University Hospital will be opening            require urgent consultations or the
                                     within the next several months.                need to transfer critically ill patients
                                     The Neurosurgery Service and our               to our facilities.
                                     patients will benefit from a dedicated

    continued from p. 1

                          residual or recurrent tumors can now be treated with state of the art radiosurgery paradigms,
                          using instruments such as the Gamma Knife or Cyberknife. The patients are followed closely
                          for recurrent disease by both the neurosurgeons at USC, referring physicians, as well as by other
                          physicians at USC as appropriate.
                            Over the course of the past 30 years, the neurosurgeons at the University of Southern California
                          Keck School of Medicine have taken a leadership role in the treatment of complex tumors at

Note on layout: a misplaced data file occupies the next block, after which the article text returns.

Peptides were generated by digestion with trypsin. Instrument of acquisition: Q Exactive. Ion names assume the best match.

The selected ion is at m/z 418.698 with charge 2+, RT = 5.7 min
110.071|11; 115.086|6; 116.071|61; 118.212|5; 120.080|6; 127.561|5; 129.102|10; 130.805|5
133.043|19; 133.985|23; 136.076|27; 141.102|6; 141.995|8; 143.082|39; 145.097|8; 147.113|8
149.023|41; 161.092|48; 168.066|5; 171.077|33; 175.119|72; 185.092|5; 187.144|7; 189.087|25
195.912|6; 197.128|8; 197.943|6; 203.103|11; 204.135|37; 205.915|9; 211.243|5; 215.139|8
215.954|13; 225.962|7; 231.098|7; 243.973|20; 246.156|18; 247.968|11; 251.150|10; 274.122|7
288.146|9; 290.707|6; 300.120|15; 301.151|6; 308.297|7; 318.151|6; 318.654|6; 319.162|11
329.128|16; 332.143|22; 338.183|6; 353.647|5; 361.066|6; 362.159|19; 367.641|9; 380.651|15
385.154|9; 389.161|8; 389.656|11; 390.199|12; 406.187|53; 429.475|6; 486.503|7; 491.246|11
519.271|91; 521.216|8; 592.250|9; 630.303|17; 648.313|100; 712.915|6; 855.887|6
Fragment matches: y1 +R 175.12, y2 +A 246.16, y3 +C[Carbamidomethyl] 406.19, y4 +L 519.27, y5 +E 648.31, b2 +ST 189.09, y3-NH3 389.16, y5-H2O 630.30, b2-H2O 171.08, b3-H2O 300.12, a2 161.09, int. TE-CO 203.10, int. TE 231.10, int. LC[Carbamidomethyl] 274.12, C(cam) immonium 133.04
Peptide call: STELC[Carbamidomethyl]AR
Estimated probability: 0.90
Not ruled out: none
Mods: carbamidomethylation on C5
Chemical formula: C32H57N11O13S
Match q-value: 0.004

both the national and international levels. These efforts have enabled us to develop the largest
                          surgical experience in the management of these lesions in the Western United States. Indeed, our
                          surgical experience currently exceeds over 3000 cases operated via the transnasal approach. In
                          addition, a large surgical experience through the transcranial approach has also been compiled. In
                          conjunction with endocrinologists both in the community and at USC, an equally large number of
                          patients have been successfully managed by nonoperative strategies. The USC Center is headed up
    Charles Liu           by Dr. Martin Harvey Weiss and Dr. Charles Y. Liu.

    Martin Weiss

USC Minimally Invasive Spine Surgery Program
   Neck, low back, and sciatic pain are among the most common complaints encountered by physicians in the office today.
Whether due to environmental factors in the workplace or an increasingly more active elderly population, degenerative spine
disease is a chronic and progressive problem affecting a significant percentage of the American population. Besides pain, patients
with degenerative spine disease often experience numbness, weakness, and in some cases, bladder or sexual dysfunction. When
severe, disability can lead to decreased recreational activities, loss of employment and even depression.
   Increasing recognition of painful spinal arthritis is evident in the growing number of patients undergoing spinal operations
annually. Traditionally, surgery for neural decompression or spinal fusion is performed via generous skin incisions and at